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Campeche

Patrimonia Cultural de la Humanidad--World Heritage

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Campeche is a uniquely beautiful city founded by the Spaniards in 1540  on the site of a Mayan settlement, Ah-Kin-Pech, with a charmingly modern location on the gulf coast of the Yucatan Peninsula. It is the capitol city of the state of Campeche and is lovely to visit for a few days or longer. 

 

Locals proudly claim that except for Cartagena, Colombia it is the only walled city the Spanish built in the western hemisphere. Many of the walls are now missing, but the forts or baluartes are still extant and well used for modern purposes such as museums and a botanical garden. The walls were originally built to keep out pirates. and punctuated a succession of booms and busts in the local economy. 

 

In the past the sources of wealth have been palo de tinto wood, henequen for rope, and chicle for chewing gum. Oil and tourism may be its future.

 

The city is very polished to appear in the photographs of tourists. The colonial architecture in the San Francisco district and the colorful facades and the city square cause a visitor to keep his camera clicking, when he is not visiting the many outstanding restaurants or chatting with the welcoming Campechanos. Its proximity to Merida, the gulf, and the fascinating Mayan ruins make it a place this writer hopes to frequent. Our club is keeping its collective fingers crossed because our sister city has been nominated as a UNESCO World Heritage Site, and it would certainly make a good one in our mind. (MaryLou Deely, Former President of Sister Cities of Volusia)

 

We (Mary Lou Deeley, Christina Cruze, myself, and Emma Brombin and Kevin Miller from DBCC) have just returned from two wonderful but hectic days in Campeche. We were treated like royalty. We were honored guests, along with delegations from Sherman, Texas; Colon, Cuba; Halifax, Nova Scotia; Vera Cruz, Mexico at civic and state events marking the annual commemoration of the January 26, 1848 birth of Campeche’s most historically famous person in Mexico’s recent history, Justo Sierra Mendez, and the UNESCO (United Nations Educational, Scientific, Cultural Organization) 1 December 1999 designation of Campeche as a "world historical site" (Patrimonio Cultural de la Humanidad.)At a special session of the Campeche city council on the evening of January 26, we were all presented with commemorative scrolls of our visit (a personal one and one for Sister City; the latter I intend to frame and ask to be placed in the Volusia County administrative center.) We were called forward to be greeted by the mayor of Campeche, the governor of the state, the head of the state legislature, the head of the state supreme court, and a representative of the Mexican foreign office from Mexico City.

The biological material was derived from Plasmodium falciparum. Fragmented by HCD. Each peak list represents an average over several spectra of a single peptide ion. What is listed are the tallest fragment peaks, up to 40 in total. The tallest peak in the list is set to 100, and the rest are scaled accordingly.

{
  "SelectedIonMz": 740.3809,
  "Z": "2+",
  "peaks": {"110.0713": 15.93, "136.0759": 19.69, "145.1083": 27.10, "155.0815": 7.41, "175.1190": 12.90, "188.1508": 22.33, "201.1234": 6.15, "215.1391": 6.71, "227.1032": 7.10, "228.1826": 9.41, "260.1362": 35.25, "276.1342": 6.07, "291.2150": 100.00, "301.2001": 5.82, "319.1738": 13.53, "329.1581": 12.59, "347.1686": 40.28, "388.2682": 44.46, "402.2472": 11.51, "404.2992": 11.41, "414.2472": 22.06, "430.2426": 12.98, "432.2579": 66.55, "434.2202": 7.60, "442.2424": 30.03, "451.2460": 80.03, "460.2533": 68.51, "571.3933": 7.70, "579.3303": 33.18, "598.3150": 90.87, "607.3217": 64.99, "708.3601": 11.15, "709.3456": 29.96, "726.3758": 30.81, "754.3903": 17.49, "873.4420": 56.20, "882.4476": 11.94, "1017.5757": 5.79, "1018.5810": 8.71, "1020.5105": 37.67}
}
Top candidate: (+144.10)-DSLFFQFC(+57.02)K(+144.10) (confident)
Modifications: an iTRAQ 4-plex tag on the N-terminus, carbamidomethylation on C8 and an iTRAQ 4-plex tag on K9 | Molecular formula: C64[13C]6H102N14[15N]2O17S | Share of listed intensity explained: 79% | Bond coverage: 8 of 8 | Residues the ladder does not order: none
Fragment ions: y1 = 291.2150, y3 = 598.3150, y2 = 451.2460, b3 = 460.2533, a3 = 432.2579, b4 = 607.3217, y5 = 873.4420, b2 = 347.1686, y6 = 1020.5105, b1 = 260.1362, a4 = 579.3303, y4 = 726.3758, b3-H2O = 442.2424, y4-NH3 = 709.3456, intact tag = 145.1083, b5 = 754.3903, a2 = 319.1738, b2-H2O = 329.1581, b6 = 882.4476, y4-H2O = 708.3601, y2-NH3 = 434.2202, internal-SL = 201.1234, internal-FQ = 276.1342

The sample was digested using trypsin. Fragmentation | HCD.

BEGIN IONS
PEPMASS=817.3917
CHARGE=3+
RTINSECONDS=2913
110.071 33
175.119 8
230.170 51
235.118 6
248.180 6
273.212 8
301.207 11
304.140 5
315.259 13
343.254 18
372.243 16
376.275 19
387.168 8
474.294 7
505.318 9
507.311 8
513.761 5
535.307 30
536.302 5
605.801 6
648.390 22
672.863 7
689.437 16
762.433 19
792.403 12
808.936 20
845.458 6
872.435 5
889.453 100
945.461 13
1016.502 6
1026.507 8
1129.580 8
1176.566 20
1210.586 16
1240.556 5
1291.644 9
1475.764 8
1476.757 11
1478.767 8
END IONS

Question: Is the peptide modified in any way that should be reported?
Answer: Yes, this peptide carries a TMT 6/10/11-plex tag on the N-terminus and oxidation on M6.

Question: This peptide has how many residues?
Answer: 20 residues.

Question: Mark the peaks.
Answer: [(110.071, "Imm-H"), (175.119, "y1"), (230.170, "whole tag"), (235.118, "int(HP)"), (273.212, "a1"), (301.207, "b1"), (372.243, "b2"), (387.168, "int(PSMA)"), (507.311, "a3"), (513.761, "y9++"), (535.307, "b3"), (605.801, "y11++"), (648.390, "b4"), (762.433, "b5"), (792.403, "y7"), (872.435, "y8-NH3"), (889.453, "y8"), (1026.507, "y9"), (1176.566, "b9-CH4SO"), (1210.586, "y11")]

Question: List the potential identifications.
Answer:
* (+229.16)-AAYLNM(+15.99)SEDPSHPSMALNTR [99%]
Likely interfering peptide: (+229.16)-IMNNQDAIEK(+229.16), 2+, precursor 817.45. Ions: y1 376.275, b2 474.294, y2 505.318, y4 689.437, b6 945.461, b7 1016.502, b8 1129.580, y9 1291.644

In two days, we were faced with the Campeche cuisine of six of their local restaurants (to be recommended for its salubrious quality!), and visited among other places the Mayan ruins at Edzna, and a ruined hacienda being restored as luxury tourist accommodation (for me, this was a symbol of what I know from Latin American history of the socio-economic reality of Mexico.) Above all, we enjoyed the company of our Campeche friends, like Jose Aranda, Eduardo, Fernando, Alejandro, and the other delegates. We discussed future exchanges (I accompanied Emma and Kevin to the Instituto Campechano where Eduardo and Fernando introduced us to the director, and the head of the communications department, who discussed with Emma and Kevin students spending time in Campeche and Daytona, and had her musician son play selections for us in her office on the bassoon and another woodwind instrument.)

 

I was impressed by how much we could learn from Campeche about historic preservation (they got the UN award for the reconstruction of the ruins of their walled fortress city, which with Cartagena, Columbia is the only such place in Latin America-like St. Augustine, they had problems with English pirates!), cultural tourism, and town planning, among other things, and that we could reciprocate in economic infrastructue development. I had interesting discussions with the Nova Scotia delegate (he has been chief aide/executive secretary to the mayor of Halifax since 1972, and coming from the "old Scotland" we had much in common!) about developing sister cities’ exchanges, and the whole business of city and county government. He confirmed my views about the latter, as does the fact that Jacksonville is the only city in Florida rated in the national survey of US cities reported in today’s news. We have a lot to talk about and plan for the future (Michael O'Neill, Former President of Sister Cities of Volusia).

 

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